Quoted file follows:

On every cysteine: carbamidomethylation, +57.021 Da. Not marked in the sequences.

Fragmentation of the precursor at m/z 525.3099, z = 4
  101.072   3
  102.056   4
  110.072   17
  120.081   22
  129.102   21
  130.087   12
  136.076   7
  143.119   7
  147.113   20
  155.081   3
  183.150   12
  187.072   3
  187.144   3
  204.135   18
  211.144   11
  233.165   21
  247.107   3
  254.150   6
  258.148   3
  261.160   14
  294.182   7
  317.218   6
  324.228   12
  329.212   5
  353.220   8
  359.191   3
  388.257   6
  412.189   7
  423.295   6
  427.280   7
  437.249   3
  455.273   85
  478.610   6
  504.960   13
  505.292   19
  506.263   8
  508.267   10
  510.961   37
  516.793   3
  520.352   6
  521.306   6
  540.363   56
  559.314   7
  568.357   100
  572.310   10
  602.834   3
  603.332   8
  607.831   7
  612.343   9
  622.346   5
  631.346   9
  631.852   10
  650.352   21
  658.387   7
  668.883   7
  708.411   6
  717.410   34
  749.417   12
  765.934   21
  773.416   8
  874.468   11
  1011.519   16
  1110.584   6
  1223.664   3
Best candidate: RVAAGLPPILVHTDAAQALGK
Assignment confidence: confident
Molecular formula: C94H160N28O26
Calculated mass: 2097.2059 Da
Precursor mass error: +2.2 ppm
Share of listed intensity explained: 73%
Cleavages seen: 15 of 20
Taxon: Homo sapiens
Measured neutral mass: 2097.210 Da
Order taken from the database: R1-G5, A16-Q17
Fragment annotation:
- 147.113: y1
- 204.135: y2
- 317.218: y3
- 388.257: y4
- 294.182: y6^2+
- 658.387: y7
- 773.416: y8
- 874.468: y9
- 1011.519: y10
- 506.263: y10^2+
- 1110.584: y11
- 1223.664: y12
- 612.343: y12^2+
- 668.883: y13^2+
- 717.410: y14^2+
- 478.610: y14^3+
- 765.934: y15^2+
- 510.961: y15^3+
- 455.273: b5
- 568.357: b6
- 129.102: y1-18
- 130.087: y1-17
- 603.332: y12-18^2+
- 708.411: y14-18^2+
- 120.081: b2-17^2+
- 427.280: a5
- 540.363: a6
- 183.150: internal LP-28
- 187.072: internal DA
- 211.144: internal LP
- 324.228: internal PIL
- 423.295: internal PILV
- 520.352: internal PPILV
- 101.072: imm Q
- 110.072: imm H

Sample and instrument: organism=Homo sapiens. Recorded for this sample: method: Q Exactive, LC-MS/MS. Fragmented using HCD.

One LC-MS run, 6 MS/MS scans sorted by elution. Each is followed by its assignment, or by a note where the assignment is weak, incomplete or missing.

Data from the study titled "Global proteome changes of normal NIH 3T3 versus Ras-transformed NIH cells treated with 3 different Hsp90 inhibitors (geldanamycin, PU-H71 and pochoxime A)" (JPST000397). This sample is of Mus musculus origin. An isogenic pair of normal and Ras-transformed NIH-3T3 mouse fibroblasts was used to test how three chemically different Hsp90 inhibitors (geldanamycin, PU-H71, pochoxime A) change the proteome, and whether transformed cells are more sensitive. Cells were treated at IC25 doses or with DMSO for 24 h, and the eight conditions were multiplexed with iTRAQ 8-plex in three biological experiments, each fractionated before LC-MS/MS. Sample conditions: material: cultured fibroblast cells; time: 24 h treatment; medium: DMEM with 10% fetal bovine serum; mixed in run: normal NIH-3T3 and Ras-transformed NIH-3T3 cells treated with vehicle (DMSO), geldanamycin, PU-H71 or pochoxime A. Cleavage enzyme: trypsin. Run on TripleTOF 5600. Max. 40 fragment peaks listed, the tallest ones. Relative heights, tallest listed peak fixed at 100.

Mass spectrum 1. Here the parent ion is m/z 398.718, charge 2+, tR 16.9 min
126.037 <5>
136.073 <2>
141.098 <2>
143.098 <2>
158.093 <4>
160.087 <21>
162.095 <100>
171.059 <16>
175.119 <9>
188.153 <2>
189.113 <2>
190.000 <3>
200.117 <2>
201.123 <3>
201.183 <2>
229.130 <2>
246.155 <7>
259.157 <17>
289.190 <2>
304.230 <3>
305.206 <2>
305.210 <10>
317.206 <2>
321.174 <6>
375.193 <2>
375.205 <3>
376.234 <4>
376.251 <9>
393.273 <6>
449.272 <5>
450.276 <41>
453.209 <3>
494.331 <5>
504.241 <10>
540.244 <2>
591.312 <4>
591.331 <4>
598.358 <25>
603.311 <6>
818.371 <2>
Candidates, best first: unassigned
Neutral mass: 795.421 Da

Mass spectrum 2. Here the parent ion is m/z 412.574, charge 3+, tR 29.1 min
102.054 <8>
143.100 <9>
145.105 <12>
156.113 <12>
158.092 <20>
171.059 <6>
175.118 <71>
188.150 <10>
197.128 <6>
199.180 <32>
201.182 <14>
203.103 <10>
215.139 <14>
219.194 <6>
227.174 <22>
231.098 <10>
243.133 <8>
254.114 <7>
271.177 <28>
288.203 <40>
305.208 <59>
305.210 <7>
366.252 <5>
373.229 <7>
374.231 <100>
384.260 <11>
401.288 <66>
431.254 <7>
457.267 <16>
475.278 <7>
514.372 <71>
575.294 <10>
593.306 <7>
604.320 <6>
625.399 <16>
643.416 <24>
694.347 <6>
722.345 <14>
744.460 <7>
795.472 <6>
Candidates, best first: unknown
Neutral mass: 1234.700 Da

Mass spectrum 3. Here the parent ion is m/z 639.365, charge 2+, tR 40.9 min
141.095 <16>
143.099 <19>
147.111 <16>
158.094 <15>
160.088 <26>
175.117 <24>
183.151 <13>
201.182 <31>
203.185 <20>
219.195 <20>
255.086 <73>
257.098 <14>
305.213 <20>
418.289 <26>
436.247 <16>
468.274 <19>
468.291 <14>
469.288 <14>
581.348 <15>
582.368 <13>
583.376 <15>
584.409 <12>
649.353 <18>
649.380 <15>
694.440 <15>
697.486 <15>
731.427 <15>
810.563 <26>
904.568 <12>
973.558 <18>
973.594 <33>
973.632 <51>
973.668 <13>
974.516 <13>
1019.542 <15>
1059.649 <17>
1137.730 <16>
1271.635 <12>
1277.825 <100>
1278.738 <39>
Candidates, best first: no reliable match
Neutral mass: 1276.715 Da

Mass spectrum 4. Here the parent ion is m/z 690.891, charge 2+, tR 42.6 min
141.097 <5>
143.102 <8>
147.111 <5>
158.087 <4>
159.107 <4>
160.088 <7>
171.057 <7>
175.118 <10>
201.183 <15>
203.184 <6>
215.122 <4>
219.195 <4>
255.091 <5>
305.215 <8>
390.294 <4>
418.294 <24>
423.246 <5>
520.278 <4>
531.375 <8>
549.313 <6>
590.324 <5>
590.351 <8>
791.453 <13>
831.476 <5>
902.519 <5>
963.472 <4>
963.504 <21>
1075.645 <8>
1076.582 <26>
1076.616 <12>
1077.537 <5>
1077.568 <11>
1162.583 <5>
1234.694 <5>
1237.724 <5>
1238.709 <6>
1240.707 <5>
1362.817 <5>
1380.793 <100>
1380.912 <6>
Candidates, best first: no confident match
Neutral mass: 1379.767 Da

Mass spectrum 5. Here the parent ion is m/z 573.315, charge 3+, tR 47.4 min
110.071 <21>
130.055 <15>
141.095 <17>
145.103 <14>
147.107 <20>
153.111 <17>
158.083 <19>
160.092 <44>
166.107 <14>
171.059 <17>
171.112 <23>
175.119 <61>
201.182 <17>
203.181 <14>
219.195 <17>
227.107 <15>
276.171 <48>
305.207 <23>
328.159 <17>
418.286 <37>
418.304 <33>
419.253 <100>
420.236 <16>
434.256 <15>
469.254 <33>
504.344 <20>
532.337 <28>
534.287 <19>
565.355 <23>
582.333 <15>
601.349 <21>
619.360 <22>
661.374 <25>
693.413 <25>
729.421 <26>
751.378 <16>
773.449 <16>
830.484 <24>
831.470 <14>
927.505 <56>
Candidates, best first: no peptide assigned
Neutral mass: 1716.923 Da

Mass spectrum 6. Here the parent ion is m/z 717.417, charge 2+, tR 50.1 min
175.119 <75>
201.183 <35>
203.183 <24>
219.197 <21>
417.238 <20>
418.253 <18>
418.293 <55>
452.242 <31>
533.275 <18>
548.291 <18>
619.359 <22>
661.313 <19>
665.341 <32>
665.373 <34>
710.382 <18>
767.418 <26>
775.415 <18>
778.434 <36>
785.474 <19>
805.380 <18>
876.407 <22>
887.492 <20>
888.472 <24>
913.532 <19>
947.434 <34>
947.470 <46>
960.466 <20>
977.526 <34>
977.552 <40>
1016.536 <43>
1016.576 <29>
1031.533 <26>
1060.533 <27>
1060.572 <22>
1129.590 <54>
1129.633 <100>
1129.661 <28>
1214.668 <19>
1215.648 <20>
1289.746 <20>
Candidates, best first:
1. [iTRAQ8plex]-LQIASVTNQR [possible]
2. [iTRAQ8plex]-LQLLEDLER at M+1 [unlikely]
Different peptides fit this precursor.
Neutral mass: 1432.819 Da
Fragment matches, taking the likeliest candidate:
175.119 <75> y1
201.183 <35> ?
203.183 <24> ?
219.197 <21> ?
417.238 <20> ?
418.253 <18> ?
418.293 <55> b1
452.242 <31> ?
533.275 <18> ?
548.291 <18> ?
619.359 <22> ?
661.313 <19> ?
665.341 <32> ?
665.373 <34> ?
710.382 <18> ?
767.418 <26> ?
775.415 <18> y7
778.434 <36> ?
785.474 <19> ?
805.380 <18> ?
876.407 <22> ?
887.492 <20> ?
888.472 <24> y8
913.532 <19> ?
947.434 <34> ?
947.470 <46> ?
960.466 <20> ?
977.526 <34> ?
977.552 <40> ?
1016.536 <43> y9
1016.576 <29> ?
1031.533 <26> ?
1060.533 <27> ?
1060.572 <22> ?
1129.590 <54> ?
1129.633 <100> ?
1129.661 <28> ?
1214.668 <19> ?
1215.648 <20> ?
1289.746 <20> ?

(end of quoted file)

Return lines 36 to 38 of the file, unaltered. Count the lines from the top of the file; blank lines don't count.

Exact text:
  504.960   13
  505.292   19
  506.263   8